After taking hasty steps to promulgate the anti-rape ordinance, the UPA government is now bracing for an action-packed first-half of the budget session.
It would need to keep its powder dry for passing anti-rape amendments to the criminal law, besides placing the two budgets and
pushing the flagship food security bill.
The first half of the budget session is likely to be held from February 21 to March 15.
Generally, the government doesn't keep a lot of legislative business for the first part of the budget session because it remains pre-occupied with constitutional requirements such as placing the railway and general budgets, and then passing the vote on accounts.
Two days are also kept aside for the debate on the President's address.
However, this time, the UPA managers will also have to work towards replacing the anti-rape ordinance with the related bill because there is a slim chance of any re-promulgation.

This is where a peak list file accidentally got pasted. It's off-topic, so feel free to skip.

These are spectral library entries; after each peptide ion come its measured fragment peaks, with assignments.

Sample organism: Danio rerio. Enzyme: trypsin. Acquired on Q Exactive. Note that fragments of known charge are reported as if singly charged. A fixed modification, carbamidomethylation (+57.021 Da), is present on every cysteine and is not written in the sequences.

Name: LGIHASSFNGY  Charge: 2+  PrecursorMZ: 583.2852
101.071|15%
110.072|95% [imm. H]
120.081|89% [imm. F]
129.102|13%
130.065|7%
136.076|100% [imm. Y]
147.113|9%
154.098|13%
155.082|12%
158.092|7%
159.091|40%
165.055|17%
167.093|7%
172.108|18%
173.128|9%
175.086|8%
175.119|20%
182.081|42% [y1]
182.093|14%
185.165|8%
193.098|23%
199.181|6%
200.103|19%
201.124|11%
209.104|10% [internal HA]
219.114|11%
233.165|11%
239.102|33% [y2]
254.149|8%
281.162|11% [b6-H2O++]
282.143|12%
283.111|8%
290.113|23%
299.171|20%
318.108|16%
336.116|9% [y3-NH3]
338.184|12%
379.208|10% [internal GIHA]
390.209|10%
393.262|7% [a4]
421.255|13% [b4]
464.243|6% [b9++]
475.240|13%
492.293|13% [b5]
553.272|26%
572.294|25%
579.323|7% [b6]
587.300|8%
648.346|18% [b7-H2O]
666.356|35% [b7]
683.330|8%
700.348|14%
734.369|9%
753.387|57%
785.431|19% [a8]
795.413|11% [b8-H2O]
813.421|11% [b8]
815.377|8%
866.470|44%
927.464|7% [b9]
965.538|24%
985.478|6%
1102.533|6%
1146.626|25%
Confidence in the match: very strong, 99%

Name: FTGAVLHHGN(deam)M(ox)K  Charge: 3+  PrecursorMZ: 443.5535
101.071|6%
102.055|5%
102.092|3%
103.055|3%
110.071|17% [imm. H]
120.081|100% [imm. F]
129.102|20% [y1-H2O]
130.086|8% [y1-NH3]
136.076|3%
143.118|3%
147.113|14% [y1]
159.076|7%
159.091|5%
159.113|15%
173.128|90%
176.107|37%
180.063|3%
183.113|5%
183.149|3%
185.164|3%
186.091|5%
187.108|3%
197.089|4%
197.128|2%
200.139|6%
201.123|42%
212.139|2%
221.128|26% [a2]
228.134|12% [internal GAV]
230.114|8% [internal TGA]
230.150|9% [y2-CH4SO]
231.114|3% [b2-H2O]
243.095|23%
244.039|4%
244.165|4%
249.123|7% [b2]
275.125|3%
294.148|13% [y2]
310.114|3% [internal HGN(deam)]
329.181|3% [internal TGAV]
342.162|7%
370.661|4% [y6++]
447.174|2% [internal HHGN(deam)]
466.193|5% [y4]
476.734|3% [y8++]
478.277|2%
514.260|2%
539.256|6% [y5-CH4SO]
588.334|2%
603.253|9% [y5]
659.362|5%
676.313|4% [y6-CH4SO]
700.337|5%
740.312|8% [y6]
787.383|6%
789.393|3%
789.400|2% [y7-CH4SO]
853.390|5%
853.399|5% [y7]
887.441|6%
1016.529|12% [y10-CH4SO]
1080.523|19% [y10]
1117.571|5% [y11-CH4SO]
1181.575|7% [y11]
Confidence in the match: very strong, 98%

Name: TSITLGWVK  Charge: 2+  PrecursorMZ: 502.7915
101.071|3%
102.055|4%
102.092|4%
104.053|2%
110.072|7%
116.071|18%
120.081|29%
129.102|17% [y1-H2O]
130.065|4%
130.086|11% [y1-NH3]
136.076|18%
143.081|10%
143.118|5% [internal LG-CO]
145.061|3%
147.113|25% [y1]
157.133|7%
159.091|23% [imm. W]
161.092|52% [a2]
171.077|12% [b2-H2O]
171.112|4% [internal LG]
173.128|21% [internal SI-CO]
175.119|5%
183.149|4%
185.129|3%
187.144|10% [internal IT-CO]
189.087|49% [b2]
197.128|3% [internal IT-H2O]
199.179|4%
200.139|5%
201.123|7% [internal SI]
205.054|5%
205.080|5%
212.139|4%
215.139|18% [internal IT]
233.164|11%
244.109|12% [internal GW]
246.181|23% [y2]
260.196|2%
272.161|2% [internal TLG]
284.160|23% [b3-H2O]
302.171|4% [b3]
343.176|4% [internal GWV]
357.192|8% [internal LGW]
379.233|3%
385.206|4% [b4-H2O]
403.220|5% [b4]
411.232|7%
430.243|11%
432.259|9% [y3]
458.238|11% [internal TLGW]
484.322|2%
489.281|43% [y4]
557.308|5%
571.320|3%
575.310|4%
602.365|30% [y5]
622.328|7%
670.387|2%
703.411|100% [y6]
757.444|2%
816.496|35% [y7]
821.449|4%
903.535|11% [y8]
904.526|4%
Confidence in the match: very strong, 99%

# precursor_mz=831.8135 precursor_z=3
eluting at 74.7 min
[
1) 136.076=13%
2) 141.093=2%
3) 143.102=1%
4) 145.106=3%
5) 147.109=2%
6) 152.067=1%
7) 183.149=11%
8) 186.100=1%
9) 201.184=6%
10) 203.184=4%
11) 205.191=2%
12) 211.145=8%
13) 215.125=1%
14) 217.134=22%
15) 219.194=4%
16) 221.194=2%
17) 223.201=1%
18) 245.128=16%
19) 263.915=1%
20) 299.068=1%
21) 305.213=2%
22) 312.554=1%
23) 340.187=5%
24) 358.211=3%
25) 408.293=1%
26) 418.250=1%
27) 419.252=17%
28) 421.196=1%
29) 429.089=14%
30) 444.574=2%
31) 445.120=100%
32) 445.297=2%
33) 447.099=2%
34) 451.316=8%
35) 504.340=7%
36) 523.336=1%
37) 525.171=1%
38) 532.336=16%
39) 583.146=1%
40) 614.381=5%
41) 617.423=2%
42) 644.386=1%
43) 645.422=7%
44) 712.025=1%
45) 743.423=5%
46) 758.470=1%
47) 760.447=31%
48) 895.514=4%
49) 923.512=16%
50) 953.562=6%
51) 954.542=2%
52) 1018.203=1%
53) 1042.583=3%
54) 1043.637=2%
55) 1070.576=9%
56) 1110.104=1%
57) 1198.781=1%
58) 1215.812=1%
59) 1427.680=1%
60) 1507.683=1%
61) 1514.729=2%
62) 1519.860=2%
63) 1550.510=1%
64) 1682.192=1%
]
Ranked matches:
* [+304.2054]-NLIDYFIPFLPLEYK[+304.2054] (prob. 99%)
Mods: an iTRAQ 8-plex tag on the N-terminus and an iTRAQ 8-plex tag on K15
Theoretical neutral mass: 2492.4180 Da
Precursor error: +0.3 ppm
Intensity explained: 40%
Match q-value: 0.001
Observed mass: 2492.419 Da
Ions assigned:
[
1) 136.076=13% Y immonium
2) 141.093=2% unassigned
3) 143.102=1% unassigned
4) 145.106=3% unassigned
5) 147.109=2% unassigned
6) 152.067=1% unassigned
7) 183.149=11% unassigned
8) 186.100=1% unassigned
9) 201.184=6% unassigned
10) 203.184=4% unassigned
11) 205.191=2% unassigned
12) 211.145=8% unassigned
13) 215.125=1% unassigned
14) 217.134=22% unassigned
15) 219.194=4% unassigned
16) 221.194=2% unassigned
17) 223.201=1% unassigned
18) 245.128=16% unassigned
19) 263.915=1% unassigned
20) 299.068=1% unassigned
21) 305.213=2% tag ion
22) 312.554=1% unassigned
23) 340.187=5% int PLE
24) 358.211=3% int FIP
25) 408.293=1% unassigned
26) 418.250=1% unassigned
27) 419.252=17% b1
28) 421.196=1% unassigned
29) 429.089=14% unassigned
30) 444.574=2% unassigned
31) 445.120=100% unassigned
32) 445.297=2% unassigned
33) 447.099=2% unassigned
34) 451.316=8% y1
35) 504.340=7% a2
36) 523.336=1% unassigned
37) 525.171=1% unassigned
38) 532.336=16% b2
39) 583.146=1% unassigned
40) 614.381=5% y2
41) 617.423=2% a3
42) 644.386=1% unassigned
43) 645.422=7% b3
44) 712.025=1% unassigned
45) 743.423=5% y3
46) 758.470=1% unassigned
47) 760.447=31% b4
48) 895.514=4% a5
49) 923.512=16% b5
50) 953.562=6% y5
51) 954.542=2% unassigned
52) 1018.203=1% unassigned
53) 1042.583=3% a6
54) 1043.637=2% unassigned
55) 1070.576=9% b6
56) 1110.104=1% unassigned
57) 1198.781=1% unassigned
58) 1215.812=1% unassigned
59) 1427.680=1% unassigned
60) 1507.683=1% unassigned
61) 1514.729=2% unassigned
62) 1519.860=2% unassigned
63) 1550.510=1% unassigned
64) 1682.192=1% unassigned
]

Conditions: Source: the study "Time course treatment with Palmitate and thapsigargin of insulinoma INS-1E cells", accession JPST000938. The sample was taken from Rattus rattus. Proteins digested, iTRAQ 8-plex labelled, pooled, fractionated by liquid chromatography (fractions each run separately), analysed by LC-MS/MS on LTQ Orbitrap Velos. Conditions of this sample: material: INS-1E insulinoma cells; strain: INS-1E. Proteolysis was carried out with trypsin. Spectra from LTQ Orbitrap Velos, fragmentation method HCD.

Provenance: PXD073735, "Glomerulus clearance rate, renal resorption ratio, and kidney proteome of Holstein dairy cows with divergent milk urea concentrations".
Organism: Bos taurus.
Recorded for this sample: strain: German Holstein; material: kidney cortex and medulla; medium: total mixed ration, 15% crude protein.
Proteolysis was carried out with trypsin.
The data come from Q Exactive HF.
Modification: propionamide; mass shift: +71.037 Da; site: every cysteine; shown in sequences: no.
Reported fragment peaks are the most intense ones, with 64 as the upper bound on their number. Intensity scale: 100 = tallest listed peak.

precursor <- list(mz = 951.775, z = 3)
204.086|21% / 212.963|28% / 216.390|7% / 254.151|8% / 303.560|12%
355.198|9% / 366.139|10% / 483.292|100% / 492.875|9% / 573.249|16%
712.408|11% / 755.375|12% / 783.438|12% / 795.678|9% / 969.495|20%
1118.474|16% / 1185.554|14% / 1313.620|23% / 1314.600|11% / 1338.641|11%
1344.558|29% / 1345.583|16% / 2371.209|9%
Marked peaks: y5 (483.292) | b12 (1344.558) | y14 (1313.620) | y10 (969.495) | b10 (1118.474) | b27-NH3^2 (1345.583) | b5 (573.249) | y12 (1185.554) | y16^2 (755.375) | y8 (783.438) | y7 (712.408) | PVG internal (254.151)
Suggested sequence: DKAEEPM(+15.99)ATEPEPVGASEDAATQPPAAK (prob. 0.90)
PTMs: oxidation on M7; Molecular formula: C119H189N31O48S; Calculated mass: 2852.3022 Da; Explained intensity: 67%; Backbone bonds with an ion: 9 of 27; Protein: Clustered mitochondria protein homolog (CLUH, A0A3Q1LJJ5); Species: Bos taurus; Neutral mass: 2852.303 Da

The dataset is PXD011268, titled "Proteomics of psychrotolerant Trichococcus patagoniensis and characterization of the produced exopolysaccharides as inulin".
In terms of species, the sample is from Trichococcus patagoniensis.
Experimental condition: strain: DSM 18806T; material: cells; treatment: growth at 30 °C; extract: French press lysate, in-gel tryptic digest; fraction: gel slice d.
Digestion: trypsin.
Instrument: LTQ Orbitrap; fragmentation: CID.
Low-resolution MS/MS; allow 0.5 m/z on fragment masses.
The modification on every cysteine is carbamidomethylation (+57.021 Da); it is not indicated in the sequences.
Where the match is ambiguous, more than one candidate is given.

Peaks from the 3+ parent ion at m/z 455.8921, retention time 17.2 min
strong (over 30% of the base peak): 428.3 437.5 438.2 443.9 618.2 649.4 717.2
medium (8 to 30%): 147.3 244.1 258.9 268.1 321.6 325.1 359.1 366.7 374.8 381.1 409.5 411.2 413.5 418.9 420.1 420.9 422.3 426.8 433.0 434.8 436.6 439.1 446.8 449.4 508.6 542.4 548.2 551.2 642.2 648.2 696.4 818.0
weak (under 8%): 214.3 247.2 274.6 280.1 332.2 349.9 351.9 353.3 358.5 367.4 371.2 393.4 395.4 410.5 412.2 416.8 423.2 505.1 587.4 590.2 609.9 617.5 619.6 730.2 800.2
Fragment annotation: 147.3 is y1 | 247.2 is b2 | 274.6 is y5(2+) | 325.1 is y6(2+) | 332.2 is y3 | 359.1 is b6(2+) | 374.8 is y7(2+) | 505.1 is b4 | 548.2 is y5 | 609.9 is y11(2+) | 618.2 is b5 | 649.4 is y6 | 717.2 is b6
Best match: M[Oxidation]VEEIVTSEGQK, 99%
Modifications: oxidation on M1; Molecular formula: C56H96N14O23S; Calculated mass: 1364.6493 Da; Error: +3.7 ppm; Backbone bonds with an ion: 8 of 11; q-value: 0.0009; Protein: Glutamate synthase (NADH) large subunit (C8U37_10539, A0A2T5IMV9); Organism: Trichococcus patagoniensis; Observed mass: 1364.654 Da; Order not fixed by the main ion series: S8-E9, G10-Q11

According to the law, an ordinance has to be replaced with a bill and get the President's assent for it within six weeks (42 days) from the start of the Parliament session.
With this timeline expiring on April 3, the government gets the first half of the budget session to do the needful as the second half is expected only from mid-April - failing which, the ordinance will lapse.
"Since both Houses are in session, the government can't re-promulgate the ordinance. If it wants to re-promulgate, it would have to pro-rogue at least one House," Lok Sabha secretary general TK Vishwanathan told HT.
With the opposition-which enjoys majority in Rajya Sabha-already divided over the ordinance, the government is unlikely to take the risk of adjourning the house mid-way.
Meanwhile, UPA chairperson Sonia Gandhi has already directed food minister KV Thomas to bring in the long-pending food security bill during the first-half.